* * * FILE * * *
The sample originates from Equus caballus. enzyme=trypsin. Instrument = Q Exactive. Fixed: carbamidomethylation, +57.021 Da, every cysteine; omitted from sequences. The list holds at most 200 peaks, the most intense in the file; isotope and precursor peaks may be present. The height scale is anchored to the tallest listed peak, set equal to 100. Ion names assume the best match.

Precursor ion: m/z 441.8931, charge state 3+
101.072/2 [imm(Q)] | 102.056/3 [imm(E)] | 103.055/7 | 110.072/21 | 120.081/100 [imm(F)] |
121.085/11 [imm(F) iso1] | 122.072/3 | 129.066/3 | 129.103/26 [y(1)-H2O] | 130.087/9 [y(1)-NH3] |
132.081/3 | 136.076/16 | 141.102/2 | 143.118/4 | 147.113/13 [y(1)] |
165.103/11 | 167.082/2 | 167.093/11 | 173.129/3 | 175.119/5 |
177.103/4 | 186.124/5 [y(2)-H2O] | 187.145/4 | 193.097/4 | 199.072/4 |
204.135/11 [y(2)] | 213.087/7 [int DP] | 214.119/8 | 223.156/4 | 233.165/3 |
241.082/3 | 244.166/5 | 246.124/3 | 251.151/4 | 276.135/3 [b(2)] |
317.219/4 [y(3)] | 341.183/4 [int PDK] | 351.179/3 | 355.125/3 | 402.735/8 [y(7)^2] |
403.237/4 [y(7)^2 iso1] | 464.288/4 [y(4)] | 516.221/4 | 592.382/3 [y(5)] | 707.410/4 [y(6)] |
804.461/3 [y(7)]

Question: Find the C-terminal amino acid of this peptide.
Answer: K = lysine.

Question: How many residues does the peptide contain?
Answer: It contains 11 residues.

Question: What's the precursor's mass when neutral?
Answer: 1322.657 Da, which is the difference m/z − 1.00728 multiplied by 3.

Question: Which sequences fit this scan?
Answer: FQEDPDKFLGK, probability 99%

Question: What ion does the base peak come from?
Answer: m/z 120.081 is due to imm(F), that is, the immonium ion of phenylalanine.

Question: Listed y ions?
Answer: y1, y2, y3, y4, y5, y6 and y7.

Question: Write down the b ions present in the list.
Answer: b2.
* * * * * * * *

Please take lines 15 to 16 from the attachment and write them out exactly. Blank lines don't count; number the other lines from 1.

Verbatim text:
Question: How many residues does the peptide contain?
Answer: It contains 11 residues.